Water ——— From vulunerablitiy to strength LiuZhenxian 2E1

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Water ——— From vulunerablitiy to strength LiuZhenxian 2E1 by Mind Map: Water  ——— From vulunerablitiy to strength                                        LiuZhenxian 2E1

1. Future

1.1. NEWater expansion

1.1.1. capacity for NEWater will increase by more than 160 mgd by 2030

1.2. Water project

1.2.1. clean-up of the Singapore River

1.2.2. building the Marina Barrage

1.2.3. creating the Deep Tunnel Sewerage Syste

1.3. Responsibility for water supply and sanitation

1.4. Sustainable measures

1.4.1. Desalinated water

1.4.1.1. -the desalination capacity may be increased by ten times in 2060

1.4.1.2. -desalinated water wil be delivered to PUB for a 25-year period from 2013-2138

1.4.1.3. -intending to ramp up desalination capacity so that desalinated water can meet up to 25% of our water demand in the long term.

1.4.1.4. -moving towards long-term self-sufficiency and to reduce its reliance \n foreign supply

1.4.2. imported water

1.4.2.1. -S'pore will continue to import water from Johor,Malaysia until the agreement expires in 2061

1.4.2.2. -half of their water is still imported as the two agreements of importing water end in 2061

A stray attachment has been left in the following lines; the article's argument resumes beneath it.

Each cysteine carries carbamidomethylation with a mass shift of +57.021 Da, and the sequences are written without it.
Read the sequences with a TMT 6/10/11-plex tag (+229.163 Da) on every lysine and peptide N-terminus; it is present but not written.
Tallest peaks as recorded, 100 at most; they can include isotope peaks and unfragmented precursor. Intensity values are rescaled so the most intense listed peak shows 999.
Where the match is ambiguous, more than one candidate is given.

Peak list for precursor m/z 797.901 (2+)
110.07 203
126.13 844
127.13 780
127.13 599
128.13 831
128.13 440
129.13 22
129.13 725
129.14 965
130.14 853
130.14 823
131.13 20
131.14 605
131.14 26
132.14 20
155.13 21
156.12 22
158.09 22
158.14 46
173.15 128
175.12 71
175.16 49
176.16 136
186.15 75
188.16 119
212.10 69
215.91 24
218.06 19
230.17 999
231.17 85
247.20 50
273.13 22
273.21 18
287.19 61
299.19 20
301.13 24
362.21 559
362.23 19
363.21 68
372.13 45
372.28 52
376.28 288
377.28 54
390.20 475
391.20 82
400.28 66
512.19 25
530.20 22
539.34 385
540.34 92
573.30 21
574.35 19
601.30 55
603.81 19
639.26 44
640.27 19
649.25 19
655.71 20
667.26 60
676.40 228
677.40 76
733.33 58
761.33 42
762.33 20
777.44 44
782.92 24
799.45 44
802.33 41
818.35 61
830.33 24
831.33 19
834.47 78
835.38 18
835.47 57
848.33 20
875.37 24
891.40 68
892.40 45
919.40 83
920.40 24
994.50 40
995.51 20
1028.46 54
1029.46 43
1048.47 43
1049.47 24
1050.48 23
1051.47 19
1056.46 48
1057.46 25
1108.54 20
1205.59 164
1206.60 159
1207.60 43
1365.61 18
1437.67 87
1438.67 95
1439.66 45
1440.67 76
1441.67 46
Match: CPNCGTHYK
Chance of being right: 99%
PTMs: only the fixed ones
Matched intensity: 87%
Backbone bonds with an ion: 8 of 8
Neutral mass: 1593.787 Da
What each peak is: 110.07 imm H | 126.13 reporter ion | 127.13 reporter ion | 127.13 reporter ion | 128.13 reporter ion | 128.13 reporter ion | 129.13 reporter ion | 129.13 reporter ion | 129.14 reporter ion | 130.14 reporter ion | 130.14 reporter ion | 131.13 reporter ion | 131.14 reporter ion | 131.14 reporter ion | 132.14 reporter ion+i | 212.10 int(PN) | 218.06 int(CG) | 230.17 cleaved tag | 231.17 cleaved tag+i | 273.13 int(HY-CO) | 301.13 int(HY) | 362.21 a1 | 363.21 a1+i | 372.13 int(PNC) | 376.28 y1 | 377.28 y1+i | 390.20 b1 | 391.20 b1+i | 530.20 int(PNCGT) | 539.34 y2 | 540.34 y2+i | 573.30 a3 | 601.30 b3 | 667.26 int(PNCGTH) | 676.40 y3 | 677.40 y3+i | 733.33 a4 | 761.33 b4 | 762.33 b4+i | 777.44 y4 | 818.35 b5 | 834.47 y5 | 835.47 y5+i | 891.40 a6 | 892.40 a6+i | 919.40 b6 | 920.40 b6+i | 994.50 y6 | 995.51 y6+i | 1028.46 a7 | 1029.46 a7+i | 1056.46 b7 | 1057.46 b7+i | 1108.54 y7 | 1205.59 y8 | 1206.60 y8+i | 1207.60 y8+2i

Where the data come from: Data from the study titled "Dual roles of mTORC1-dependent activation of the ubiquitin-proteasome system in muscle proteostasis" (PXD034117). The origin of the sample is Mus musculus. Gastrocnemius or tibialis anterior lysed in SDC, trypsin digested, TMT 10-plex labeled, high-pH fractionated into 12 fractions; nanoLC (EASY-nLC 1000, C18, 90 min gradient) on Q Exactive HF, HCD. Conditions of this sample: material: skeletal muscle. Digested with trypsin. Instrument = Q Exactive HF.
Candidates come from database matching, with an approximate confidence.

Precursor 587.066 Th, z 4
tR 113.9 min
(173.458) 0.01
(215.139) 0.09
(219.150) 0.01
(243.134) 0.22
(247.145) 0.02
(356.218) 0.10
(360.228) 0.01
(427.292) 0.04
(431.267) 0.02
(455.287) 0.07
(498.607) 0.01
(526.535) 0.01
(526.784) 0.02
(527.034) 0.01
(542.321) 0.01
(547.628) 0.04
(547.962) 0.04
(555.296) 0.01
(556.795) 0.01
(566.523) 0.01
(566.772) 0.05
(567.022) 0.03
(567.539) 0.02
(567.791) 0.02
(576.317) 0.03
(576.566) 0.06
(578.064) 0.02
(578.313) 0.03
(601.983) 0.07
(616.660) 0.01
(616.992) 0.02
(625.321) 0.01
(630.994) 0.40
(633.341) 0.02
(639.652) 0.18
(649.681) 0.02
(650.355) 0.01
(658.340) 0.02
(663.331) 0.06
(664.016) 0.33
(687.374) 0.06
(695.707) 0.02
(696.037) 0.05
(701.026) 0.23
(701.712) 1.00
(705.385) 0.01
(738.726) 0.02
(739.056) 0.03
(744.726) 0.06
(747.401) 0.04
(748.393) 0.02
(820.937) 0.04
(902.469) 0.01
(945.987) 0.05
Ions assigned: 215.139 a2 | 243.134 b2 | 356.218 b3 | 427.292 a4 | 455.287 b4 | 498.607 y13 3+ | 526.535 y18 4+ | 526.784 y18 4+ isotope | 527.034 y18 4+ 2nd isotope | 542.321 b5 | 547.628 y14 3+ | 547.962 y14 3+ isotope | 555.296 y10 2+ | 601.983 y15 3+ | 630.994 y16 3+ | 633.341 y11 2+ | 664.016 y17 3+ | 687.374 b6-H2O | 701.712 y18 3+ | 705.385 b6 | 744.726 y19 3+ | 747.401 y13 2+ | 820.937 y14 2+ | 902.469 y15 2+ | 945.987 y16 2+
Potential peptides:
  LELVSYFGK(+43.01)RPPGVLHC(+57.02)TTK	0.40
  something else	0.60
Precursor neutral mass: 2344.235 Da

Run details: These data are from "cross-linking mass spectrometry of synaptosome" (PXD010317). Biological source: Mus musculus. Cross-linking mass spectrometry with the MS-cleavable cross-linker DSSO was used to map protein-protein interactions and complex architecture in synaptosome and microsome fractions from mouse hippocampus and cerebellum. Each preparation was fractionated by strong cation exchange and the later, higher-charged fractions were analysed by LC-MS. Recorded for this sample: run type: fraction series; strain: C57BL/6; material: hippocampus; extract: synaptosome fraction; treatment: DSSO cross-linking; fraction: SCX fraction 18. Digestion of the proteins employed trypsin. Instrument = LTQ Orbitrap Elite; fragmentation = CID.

2. Past

2.1. Vital issues

2.1.1. -Failed Water Negotiations with Malaysia (1998-2002)

2.1.1.1. - Malasia initially asked to increase the raw water price to 60 sen per 1,000 imperial gallons (4,500 L), corresponding to 4 US cents per cubic meter.[11] [12] -This price was still much lower than the cost of desalinated seawater or of NEWater

2.1.1.2. -Singapore finally refused to accept a higher price and decided to give up on its goal to extend the agreements beyond 2061

2.1.2. -Until 1975,Singapore only had three reservoirs

2.1.2.1. -Far behind to meet the water needs of people

2.1.3. -In the early days,drinking water had to be bought from water vendors on ox-drawn water carts.

2.2. Measures to cope with

2.2.1. -Singapore's first reservoir was completed in 1867. It was named as 'The Impounding Reservoir". It was funded by Tan Kim Seng, a wealthy Straits Chinese merchant.

2.2.2. -Local water supply and first water imports during colonial time (until 1965)

2.2.3. -Expansion of water imports from Malaya and of local reservoirs (1965-1997)

2.2.3.1. -After the war, Singapore continued to grow rapidly and more water was needed to sustain the city’s growth

2.3. Towards Water Self-Sufficiency (since 2002)

2.3.1. -In 1998, the government determined to make experiments to find out if reclaimed water could be treated to potable standardsas a viable source of water.

2.3.2. -In 2002 Singapore commissioned its first reclaimed water plant, thus opening a "Third Tap"

2.3.3. -largest reservoir, the Marina Bay reservoir, was inaugurated in 2008

2.3.4. -Two similar barrages were completed in July 2011, forming the Punggol Reservoir and the Serangoon Reservoir

3. Now

3.1. Imported water

3.1.1. -partially dependent upon importing water from Malasia